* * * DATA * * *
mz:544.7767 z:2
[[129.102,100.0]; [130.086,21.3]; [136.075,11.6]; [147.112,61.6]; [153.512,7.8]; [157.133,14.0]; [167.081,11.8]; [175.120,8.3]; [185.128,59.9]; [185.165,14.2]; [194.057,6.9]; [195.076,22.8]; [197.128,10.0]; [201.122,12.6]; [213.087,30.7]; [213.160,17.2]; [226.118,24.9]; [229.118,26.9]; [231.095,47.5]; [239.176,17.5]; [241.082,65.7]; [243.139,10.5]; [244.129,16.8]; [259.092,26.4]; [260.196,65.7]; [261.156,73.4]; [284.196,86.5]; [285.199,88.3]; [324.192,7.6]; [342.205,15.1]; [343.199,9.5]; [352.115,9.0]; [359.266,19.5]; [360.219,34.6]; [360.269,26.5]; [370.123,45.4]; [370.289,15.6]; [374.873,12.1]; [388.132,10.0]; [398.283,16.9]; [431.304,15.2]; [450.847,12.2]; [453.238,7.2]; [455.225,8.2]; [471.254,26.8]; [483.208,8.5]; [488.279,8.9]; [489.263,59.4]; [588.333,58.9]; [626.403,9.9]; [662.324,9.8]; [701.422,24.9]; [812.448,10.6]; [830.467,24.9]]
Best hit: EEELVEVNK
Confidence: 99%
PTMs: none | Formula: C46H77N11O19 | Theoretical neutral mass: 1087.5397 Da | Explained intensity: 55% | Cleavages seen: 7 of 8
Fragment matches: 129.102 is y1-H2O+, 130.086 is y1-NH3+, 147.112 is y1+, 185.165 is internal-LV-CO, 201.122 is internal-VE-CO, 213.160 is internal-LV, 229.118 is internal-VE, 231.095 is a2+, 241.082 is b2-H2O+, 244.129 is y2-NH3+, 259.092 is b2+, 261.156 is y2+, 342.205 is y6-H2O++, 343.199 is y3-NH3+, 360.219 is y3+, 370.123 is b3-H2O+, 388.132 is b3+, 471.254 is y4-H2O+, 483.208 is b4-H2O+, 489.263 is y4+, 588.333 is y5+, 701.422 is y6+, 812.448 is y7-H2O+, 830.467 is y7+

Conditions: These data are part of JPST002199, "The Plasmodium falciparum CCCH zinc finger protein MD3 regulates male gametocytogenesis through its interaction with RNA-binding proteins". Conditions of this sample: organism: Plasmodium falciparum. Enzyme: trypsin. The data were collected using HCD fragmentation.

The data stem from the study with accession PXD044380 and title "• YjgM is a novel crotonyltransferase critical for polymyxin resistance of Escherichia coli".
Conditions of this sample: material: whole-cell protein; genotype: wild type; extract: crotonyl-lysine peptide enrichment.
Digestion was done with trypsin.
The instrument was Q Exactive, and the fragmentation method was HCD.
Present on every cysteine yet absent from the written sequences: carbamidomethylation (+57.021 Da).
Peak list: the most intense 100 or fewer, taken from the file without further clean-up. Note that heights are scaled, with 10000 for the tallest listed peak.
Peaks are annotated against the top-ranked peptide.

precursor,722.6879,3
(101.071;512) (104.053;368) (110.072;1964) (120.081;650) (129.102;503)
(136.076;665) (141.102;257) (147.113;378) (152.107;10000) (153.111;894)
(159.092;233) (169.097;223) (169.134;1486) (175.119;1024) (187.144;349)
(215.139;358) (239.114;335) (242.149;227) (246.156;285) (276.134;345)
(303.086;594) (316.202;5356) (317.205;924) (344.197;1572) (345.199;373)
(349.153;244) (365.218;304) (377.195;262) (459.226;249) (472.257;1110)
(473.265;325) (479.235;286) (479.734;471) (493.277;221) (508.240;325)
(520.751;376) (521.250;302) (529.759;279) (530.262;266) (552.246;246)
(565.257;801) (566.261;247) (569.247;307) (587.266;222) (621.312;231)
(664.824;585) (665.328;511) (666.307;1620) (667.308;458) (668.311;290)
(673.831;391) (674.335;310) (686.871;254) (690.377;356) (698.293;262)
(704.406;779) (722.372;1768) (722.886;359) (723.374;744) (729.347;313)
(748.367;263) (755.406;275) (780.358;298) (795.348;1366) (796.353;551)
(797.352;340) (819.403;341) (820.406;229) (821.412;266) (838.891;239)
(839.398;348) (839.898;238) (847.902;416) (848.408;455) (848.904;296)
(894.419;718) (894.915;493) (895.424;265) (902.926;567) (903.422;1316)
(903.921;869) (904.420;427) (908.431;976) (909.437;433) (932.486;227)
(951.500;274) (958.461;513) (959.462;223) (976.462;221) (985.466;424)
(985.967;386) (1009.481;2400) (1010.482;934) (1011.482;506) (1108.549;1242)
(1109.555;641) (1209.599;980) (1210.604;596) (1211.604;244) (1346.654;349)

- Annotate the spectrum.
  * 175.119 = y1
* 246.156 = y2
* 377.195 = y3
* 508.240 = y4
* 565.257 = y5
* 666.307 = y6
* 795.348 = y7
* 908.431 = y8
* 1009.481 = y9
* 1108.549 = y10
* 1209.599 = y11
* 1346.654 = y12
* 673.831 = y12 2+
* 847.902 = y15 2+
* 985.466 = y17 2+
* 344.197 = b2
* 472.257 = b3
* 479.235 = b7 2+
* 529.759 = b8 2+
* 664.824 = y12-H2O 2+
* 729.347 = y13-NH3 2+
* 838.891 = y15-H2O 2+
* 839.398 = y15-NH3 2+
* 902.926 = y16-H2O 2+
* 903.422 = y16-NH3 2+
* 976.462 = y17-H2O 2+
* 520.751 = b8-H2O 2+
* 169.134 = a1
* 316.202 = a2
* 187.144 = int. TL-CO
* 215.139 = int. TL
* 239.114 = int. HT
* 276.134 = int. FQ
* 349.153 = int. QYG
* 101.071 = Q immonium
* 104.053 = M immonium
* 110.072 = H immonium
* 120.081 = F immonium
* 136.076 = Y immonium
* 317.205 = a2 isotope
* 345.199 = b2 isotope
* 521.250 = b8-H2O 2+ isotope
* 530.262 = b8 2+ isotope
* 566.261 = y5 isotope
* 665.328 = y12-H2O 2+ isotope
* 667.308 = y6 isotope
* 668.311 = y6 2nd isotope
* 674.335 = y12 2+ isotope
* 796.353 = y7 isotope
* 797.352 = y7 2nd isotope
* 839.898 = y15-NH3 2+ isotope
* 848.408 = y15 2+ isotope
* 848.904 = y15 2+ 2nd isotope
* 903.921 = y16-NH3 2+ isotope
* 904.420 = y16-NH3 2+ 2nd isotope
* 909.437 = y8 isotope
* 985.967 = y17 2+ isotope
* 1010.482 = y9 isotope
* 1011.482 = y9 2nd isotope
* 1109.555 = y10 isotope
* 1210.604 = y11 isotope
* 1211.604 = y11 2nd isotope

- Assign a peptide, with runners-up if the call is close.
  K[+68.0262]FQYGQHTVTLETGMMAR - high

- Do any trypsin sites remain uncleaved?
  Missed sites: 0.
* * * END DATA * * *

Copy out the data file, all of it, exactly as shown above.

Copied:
mz:544.7767 z:2
[[129.102,100.0]; [130.086,21.3]; [136.075,11.6]; [147.112,61.6]; [153.512,7.8]; [157.133,14.0]; [167.081,11.8]; [175.120,8.3]; [185.128,59.9]; [185.165,14.2]; [194.057,6.9]; [195.076,22.8]; [197.128,10.0]; [201.122,12.6]; [213.087,30.7]; [213.160,17.2]; [226.118,24.9]; [229.118,26.9]; [231.095,47.5]; [239.176,17.5]; [241.082,65.7]; [243.139,10.5]; [244.129,16.8]; [259.092,26.4]; [260.196,65.7]; [261.156,73.4]; [284.196,86.5]; [285.199,88.3]; [324.192,7.6]; [342.205,15.1]; [343.199,9.5]; [352.115,9.0]; [359.266,19.5]; [360.219,34.6]; [360.269,26.5]; [370.123,45.4]; [370.289,15.6]; [374.873,12.1]; [388.132,10.0]; [398.283,16.9]; [431.304,15.2]; [450.847,12.2]; [453.238,7.2]; [455.225,8.2]; [471.254,26.8]; [483.208,8.5]; [488.279,8.9]; [489.263,59.4]; [588.333,58.9]; [626.403,9.9]; [662.324,9.8]; [701.422,24.9]; [812.448,10.6]; [830.467,24.9]]
Best hit: EEELVEVNK
Confidence: 99%
PTMs: none | Formula: C46H77N11O19 | Theoretical neutral mass: 1087.5397 Da | Explained intensity: 55% | Cleavages seen: 7 of 8
Fragment matches: 129.102 is y1-H2O+, 130.086 is y1-NH3+, 147.112 is y1+, 185.165 is internal-LV-CO, 201.122 is internal-VE-CO, 213.160 is internal-LV, 229.118 is internal-VE, 231.095 is a2+, 241.082 is b2-H2O+, 244.129 is y2-NH3+, 259.092 is b2+, 261.156 is y2+, 342.205 is y6-H2O++, 343.199 is y3-NH3+, 360.219 is y3+, 370.123 is b3-H2O+, 388.132 is b3+, 471.254 is y4-H2O+, 483.208 is b4-H2O+, 489.263 is y4+, 588.333 is y5+, 701.422 is y6+, 812.448 is y7-H2O+, 830.467 is y7+

Conditions: These data are part of JPST002199, "The Plasmodium falciparum CCCH zinc finger protein MD3 regulates male gametocytogenesis through its interaction with RNA-binding proteins". Conditions of this sample: organism: Plasmodium falciparum. Enzyme: trypsin. The data were collected using HCD fragmentation.

The data stem from the study with accession PXD044380 and title "• YjgM is a novel crotonyltransferase critical for polymyxin resistance of Escherichia coli".
Conditions of this sample: material: whole-cell protein; genotype: wild type; extract: crotonyl-lysine peptide enrichment.
Digestion was done with trypsin.
The instrument was Q Exactive, and the fragmentation method was HCD.
Present on every cysteine yet absent from the written sequences: carbamidomethylation (+57.021 Da).
Peak list: the most intense 100 or fewer, taken from the file without further clean-up. Note that heights are scaled, with 10000 for the tallest listed peak.
Peaks are annotated against the top-ranked peptide.

precursor,722.6879,3
(101.071;512) (104.053;368) (110.072;1964) (120.081;650) (129.102;503)
(136.076;665) (141.102;257) (147.113;378) (152.107;10000) (153.111;894)
(159.092;233) (169.097;223) (169.134;1486) (175.119;1024) (187.144;349)
(215.139;358) (239.114;335) (242.149;227) (246.156;285) (276.134;345)
(303.086;594) (316.202;5356) (317.205;924) (344.197;1572) (345.199;373)
(349.153;244) (365.218;304) (377.195;262) (459.226;249) (472.257;1110)
(473.265;325) (479.235;286) (479.734;471) (493.277;221) (508.240;325)
(520.751;376) (521.250;302) (529.759;279) (530.262;266) (552.246;246)
(565.257;801) (566.261;247) (569.247;307) (587.266;222) (621.312;231)
(664.824;585) (665.328;511) (666.307;1620) (667.308;458) (668.311;290)
(673.831;391) (674.335;310) (686.871;254) (690.377;356) (698.293;262)
(704.406;779) (722.372;1768) (722.886;359) (723.374;744) (729.347;313)
(748.367;263) (755.406;275) (780.358;298) (795.348;1366) (796.353;551)
(797.352;340) (819.403;341) (820.406;229) (821.412;266) (838.891;239)
(839.398;348) (839.898;238) (847.902;416) (848.408;455) (848.904;296)
(894.419;718) (894.915;493) (895.424;265) (902.926;567) (903.422;1316)
(903.921;869) (904.420;427) (908.431;976) (909.437;433) (932.486;227)
(951.500;274) (958.461;513) (959.462;223) (976.462;221) (985.466;424)
(985.967;386) (1009.481;2400) (1010.482;934) (1011.482;506) (1108.549;1242)
(1109.555;641) (1209.599;980) (1210.604;596) (1211.604;244) (1346.654;349)

- Annotate the spectrum.
  * 175.119 = y1
* 246.156 = y2
* 377.195 = y3
* 508.240 = y4
* 565.257 = y5
* 666.307 = y6
* 795.348 = y7
* 908.431 = y8
* 1009.481 = y9
* 1108.549 = y10
* 1209.599 = y11
* 1346.654 = y12
* 673.831 = y12 2+
* 847.902 = y15 2+
* 985.466 = y17 2+
* 344.197 = b2
* 472.257 = b3
* 479.235 = b7 2+
* 529.759 = b8 2+
* 664.824 = y12-H2O 2+
* 729.347 = y13-NH3 2+
* 838.891 = y15-H2O 2+
* 839.398 = y15-NH3 2+
* 902.926 = y16-H2O 2+
* 903.422 = y16-NH3 2+
* 976.462 = y17-H2O 2+
* 520.751 = b8-H2O 2+
* 169.134 = a1
* 316.202 = a2
* 187.144 = int. TL-CO
* 215.139 = int. TL
* 239.114 = int. HT
* 276.134 = int. FQ
* 349.153 = int. QYG
* 101.071 = Q immonium
* 104.053 = M immonium
* 110.072 = H immonium
* 120.081 = F immonium
* 136.076 = Y immonium
* 317.205 = a2 isotope
* 345.199 = b2 isotope
* 521.250 = b8-H2O 2+ isotope
* 530.262 = b8 2+ isotope
* 566.261 = y5 isotope
* 665.328 = y12-H2O 2+ isotope
* 667.308 = y6 isotope
* 668.311 = y6 2nd isotope
* 674.335 = y12 2+ isotope
* 796.353 = y7 isotope
* 797.352 = y7 2nd isotope
* 839.898 = y15-NH3 2+ isotope
* 848.408 = y15 2+ isotope
* 848.904 = y15 2+ 2nd isotope
* 903.921 = y16-NH3 2+ isotope
* 904.420 = y16-NH3 2+ 2nd isotope
* 909.437 = y8 isotope
* 985.967 = y17 2+ isotope
* 1010.482 = y9 isotope
* 1011.482 = y9 2nd isotope
* 1109.555 = y10 isotope
* 1210.604 = y11 isotope
* 1211.604 = y11 2nd isotope

- Assign a peptide, with runners-up if the call is close.
  K[+68.0262]FQYGQHTVTLETGMMAR - high

- Do any trypsin sites remain uncleaved?
  Missed sites: 0.